My next subject in the “Meet the Screen-Flow-er” series is our good friend, Chris Beiting. Chris is a talented and professional screencaster. In fact, we’re proud to mention he was the talent behind our four ScreenFlow 2.0 teaser screencasts.
Being a freelance motion designer, voiceover performer, editor and screencast jedi definitely has it’s challenges, but Chris recommends giving it a try: “Not working for “The Man” is at the same time extremely rewarding and super scary. It took me awhile to get used to being in shorts around the house every day. My wife loves that I work from home and I know the dogs do too. If you have a chance to ditch your typical “day job” then go for it. With the job market the way it is, people have to get creative… freelancing and working for yourself in this business is becoming very popular.”
Chris has some great recommendations and a very solid workflow. I hope you enjoy the interview with him as much as I did:
How long have you been screencasting?
I’ve been producing screencasts for almost three years. In addition to screencasts, I also produce videos that are necessarily screencasts in their pure form, but have ScreenFlow elements in them. I’ve produced probably close to 200 screencast/ScreenFlow videos in that time. Some of them are 30 seconds, some of them 10 minutes.
Prior to ScreenFlow I used iShowU but nothing is as easy or as powerful to use as ScreenFlow.
For what purpose to do you make your screencasts?
Typically it’s for a client who has a new piece of software or application they want to show off. I’ve also done a lot of training videos using ScreenFlow as well.
Do you do all the work for all your screencasts? Or is it a collaborative effort?
Both. Typically I offer a one-stop shop. I create the scripts, perform the voice over and edit it all together. There are a few clients who have copywriters and creative people on staff so they take some of that load off of me. It really depends on the client and what they need or have budget for.
What kind of studio or set up do you have?
I keep it pretty simple. I do all my heavy lifting with my MacBook Pro 13″. I work out of my home so I took a spare bedroom and made it my office. My dogs hang out with me here as well.
What do you find to be the most challenging aspect of creating your screencasts?
Getting the vision of what the customer wants. Typically it’s not just a straight screencast; there is usually a marketing piece that goes before and after the demo or screencast. For me, figuring out what that is and how it will carry through the piece is the most difficult part. Once that’s figured out, the rest is easy.
What’s the process you use for creating your screencasts?
My process typically starts with the outline or script. I always, always, always create a script… ! I’ve run across quite a few screencasts online that just have terrible audio… they used the external mic on their laptop and the fans kick on, or you hear them typing on the keyboard. The worst thing you can do is fill your recording with ‘Um’s & Ands’. Nothing takes away from a screencast more than those things. Using a script changes it from a simple screencast to a production. And I think that’s important.
I record the voiceover from the script and edit it down. My background is in audio/video so I am comfortable working with my voice… so that’s a plus.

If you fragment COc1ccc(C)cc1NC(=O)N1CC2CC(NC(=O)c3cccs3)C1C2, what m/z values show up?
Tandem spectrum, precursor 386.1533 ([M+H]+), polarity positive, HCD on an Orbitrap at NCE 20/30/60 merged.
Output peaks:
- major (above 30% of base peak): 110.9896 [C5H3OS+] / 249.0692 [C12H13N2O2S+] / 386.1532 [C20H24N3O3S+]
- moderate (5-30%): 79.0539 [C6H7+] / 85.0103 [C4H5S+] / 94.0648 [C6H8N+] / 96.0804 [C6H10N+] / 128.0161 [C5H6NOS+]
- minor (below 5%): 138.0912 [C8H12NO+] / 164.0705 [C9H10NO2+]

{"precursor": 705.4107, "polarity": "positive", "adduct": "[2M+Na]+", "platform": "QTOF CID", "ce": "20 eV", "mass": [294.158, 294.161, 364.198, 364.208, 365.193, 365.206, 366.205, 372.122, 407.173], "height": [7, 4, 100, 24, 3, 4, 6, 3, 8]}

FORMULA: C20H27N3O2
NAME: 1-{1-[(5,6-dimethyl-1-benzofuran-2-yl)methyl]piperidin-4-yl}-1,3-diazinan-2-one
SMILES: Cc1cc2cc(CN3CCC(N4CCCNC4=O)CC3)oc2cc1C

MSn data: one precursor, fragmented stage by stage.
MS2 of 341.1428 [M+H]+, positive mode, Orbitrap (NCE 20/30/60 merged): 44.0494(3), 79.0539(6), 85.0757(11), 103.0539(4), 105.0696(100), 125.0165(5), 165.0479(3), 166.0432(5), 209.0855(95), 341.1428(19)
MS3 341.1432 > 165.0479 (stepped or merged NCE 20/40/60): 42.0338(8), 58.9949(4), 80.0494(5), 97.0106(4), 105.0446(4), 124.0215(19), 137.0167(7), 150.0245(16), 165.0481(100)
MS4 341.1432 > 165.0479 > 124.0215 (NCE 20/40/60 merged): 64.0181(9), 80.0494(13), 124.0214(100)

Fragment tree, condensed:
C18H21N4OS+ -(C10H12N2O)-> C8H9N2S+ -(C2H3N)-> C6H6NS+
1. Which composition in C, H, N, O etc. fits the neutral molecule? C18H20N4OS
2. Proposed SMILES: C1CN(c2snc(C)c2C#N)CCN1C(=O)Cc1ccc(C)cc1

Next, while playing back the voiceover I’ll go through the motions of what actions need to be done in the screencast. Once I can do it without stumbling around I record it a few times.
I’ll then use the built-in editor of ScreenFlow to piece together the best ‘takes’ into a cohesive piece.
Do you have a screencast that you’re especially proud of?
I have two. Once is the overview I did for Telestream ScreenFlow. It was awesome to produce a video for a product and company I feel are doing quality work.
The other was for a company called Daymarck. The one was one of those examples where the screencast is wrapped in marketing. This one featured all hand-drawn images. The client, BlueSilver out of Chicago, submitted this for a Chicago BMA award (an advertising award) and it won gold. It beat out video work from companies like Motorola and GyroHSR which had HUGE budgets and countless meetings. My video was done in my spare bedroom with my dog laying behind me on the daybed.
What other programs/accessories do you use besides ScreenFlow to create your screencasts?
I have a policy. I don’t do anything camera-based. I don’t want to see myself on video, and I’m quite certain others don’t either 🙂
As far as a mic, I use a Rode Podcaster. It is a USB mic that is just fantastic. I do all my post processing of audio in either GarageBand or Adobe Soundbooth – depending on what my needs are. I have had my eye on the Blue Yeti. It seems to be pretty sweet as well.
For a lot of my work I augment ScreenFlow with some motion design in After Effects. A lot of times I’ll get storyboards from clients and animate them — and I need a program like After Effects to do it. The output from ScreenFlow goes right into AE… it’s all part of my workflow. I also use Photoshop, Illustrator and Premiere Pro for editing. I’d use Final Cut, I just haven’t bought it yet.
What advice would you give to someone just starting out screencasting?
Using a script is key. Eliminate those ‘Um’s’. Also, get a good USB mic.
What’s the stupidest mistake you’ve made when creating a screencast?
Typically my problem is not saving enough. I push ScreenFlow and my Mac pretty hard and I’ve been bit by not saving or something and have lost a whole day’s work. Back up often… seriously.
Besides ScreenFlow, what’s your favorite program for the mac?
There are so many! I use Adium, After Effects, Chrome and Tweetie on a daily basis… not to mention StarCraft 2, but that’s for another time!
Thanks Chris! Check out Chris’ website to see some of the great work he’s done.